Cigarette smoking is addicting. This is the prime reason why after many trials smokers find it extremely difficult to quit smoking, even with an awareness of the oral health risks masqueraded by this habit. Once you start smoking, it becomes a regular habit. For many, it may take a lifetime to be able to quit nicotine addiction. Though people try to quit smoking, that is quite a very temporary move.
1. GUM DISEASE -
2. TOOTH LOSS-
Smoking is a main contributing factor to tooth loss in the world. Smoking can aggravate the effects of gum disease and lead to periodontitis, an advanced form of gum disease. If left untreated, the bone in the jaw may be damaged and small spaces can open up between the gum and teeth.This may then result in teeth becoming loose and falling out. It includes sombre obliteration of the tissues around teeth.
3. PERIODONTAL DISEASE-
It is a chronic, inflammatory disease followed by destruction of periodontal tissues. Oral biofilm with anaerobic microorganisms represents main etiological factor for occurrence of periodontal disease, but cigarette smoking is basic risk factor for development of chronic periodontal disease. Periodontal disease is three times more frequent in smokers than in non-smokers, regardless the level of oral hygiene.
(1). Disease quicker progresses in smokers than in non-smokers.
(2). Cigarette smoking is connected with more frequent appearance and progression of aggressive periodontal disease, with deeper periodontal pockets, alveolar bone lost and tooth lost.
(3). Cigarette smoking could mask an early inflammatory signs of gingivitis and periodontal disease, particularly the propensity of the gingiva to bleed on brushing, or following periodontal probing.
4. MOUTH CANCER -
As per a study, more than 93% of oropharyngeal cancers (cancer in the gullet part of the throat) are caused by smoking, and if a person smokes they are six times more likely to get oral cancer than non-smokers. However, if a person quits smoking the risk of cancer begins to decrease even if they have been a heavy smoker. After 20 years smoke-free the odds of getting cancer is the same as a non-smoker.
5. STAINED TEETH-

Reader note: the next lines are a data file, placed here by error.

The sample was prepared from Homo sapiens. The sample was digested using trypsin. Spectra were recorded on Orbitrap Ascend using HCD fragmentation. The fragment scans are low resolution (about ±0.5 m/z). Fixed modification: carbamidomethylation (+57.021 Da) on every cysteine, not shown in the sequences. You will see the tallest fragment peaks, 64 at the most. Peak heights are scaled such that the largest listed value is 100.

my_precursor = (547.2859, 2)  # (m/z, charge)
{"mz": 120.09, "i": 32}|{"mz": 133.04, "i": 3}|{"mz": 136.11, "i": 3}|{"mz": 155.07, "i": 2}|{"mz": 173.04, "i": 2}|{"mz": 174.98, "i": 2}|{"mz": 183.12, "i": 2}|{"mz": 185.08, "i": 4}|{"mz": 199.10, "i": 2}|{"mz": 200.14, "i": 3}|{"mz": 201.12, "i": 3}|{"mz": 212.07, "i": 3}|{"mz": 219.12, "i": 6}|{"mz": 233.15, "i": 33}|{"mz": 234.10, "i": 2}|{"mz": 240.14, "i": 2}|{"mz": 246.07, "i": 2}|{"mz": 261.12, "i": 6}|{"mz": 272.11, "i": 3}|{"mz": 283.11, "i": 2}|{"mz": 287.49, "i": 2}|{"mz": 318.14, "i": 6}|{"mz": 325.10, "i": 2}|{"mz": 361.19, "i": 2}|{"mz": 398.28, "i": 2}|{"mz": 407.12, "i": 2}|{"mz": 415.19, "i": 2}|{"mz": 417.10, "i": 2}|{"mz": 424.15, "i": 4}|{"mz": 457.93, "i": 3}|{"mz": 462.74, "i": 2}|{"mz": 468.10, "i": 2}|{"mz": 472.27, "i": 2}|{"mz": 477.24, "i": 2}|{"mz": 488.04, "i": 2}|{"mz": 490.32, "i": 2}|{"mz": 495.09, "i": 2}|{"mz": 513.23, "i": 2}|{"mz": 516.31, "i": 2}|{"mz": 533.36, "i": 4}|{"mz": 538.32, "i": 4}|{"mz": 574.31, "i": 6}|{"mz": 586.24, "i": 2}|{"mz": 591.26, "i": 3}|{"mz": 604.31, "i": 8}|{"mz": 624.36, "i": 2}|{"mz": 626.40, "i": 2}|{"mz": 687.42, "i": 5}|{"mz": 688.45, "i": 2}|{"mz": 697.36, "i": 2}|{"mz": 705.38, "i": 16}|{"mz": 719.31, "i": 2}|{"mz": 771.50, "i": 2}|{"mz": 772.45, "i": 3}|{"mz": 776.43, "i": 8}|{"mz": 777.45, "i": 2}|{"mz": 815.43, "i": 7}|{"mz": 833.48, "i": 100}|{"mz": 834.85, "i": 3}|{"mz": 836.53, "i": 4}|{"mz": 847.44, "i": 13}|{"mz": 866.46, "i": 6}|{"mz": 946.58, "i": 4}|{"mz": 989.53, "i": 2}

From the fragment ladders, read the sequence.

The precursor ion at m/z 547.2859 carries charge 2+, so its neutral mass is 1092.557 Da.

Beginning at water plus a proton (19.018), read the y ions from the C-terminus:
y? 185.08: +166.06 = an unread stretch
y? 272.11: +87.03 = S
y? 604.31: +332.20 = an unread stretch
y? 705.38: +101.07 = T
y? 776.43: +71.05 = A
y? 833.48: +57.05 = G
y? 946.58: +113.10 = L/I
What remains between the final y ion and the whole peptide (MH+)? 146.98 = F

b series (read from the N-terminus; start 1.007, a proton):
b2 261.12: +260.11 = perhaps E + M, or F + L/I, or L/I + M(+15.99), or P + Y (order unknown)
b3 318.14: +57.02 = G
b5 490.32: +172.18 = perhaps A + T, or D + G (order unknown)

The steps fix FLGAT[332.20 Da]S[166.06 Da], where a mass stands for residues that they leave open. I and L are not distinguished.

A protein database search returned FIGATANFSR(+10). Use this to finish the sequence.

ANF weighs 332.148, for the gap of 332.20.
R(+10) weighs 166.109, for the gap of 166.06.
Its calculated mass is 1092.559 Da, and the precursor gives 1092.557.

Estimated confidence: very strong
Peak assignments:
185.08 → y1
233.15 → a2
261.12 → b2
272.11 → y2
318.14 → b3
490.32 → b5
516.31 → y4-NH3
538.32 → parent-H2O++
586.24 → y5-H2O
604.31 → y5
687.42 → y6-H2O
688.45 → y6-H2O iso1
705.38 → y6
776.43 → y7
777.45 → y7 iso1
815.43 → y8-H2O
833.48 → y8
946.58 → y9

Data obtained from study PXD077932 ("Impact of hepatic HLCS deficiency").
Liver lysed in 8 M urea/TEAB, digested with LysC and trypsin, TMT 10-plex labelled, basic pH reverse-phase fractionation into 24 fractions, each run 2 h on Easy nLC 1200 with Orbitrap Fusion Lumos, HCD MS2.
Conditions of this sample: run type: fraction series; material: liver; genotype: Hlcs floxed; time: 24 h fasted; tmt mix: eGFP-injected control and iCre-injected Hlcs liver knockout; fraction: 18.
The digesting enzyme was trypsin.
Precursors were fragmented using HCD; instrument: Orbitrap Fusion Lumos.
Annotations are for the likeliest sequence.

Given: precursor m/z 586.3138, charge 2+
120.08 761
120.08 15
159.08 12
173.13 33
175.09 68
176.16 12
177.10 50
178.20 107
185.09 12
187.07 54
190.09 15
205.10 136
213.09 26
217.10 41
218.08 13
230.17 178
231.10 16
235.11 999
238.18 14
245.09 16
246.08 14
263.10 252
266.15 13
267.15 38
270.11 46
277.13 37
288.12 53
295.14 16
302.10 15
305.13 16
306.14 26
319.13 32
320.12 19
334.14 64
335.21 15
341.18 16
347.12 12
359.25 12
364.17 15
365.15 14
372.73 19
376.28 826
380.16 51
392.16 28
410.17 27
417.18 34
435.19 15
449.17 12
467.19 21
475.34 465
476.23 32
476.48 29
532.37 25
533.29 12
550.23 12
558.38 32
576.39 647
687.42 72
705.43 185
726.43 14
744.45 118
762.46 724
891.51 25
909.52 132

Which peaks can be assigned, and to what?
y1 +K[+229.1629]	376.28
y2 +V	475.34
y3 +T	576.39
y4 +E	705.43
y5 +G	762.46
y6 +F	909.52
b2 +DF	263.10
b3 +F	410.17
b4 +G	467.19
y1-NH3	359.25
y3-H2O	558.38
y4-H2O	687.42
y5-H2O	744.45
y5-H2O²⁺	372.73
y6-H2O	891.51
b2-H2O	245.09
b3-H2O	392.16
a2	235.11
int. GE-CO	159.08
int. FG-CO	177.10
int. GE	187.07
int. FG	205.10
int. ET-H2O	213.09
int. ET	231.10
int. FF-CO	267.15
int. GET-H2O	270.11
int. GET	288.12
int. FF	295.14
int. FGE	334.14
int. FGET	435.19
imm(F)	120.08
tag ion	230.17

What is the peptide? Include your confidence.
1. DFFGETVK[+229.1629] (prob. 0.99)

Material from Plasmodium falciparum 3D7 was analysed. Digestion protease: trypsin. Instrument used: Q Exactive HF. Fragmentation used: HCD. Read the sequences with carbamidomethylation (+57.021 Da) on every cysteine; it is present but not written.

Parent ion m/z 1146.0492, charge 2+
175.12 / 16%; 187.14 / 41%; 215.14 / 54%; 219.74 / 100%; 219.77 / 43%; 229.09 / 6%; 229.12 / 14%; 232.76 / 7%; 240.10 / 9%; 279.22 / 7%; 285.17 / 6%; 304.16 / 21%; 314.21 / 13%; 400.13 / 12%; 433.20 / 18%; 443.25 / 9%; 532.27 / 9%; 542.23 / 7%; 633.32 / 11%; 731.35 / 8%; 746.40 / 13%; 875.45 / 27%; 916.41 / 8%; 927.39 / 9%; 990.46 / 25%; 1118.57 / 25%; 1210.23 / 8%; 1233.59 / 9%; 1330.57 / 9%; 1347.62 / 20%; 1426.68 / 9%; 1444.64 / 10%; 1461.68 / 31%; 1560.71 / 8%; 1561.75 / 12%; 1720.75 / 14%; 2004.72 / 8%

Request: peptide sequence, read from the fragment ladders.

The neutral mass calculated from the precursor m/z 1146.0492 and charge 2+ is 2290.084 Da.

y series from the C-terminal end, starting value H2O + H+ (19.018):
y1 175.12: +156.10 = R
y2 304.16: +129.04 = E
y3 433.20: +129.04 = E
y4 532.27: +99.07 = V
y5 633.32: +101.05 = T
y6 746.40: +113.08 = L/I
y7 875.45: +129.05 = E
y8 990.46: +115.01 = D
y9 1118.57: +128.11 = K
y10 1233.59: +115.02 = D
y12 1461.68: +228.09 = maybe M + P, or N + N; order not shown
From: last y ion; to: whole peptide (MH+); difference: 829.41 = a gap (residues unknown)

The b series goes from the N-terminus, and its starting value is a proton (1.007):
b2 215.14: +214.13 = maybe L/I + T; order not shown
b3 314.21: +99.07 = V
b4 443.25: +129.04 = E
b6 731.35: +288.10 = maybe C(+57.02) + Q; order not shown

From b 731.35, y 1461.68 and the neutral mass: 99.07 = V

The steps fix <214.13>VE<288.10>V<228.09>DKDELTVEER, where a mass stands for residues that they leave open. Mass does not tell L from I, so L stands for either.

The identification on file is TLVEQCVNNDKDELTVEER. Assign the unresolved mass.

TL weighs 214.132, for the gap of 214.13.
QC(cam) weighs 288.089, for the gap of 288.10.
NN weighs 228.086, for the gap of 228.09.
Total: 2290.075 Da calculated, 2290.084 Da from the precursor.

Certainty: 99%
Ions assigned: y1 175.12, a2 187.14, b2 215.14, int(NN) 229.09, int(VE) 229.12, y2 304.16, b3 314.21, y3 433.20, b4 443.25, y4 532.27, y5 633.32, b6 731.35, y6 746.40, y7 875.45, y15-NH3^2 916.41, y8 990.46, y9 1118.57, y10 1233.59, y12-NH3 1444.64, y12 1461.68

Nicotine and tar found in all cigarettes can creates horrid stains that are tough to eradicate from the teeth. With prolonged smoking the teeth become yellow. This discolouration can begin shortly after starting to smoke and long-term heavy smokers often find that their teeth are almost brown.As you smoke the nicotine and tar settle into the oral cavity and seeps through microscopic openings in the enamel, resulting in yellow or brown teeth.
6. INCREASED TEETH CALCULUS-
If a person smokes chances of deposition of calculus on the teeth increases many a fold. With continued smoking the calculus anchors and accumulate plaque formation. There is a strong and independent association between tobacco smoking and supragingival calculus deposition.
7. DAWDLING TISSUE HEALING-
Smoking delays the healing of wounded mouth tissues. If you have a ulcer/boil,it will take additional time to heal as compared to a non-smoker. If gone unattended, it may result into oral cancer.
8. BADMOUTH ODOUR-
Smoking is the major cause of bad mouth odour. Tar and nicotine residue from cigarettes adhere to the teeth, gums, tongue, and side of the cheeks. The chemicals in cigarettes linger in the mouth and lungs for hours, causing what is known as smoker's breath. Saliva is an essential fluid produced by the body that keeps the mouth, tongue, throat, and digestive system working optimally. Research shows that smoking may increase the activity of salivary glands when people first begin to smoke, however, long-term use reduces the salivary flow rate. Inadequate saliva enables the proliferation of bacteria that causes halitosis and xerostomia.
9. CAUSE OF EMPHYSEMA-
Emphysema is a type of chronic obstructive pulmonary disease. The air sacs in the lungs become damaged and stretched, leading to a chronic cough and difficulty breathing. Smoking is the most common cause of Emphysema.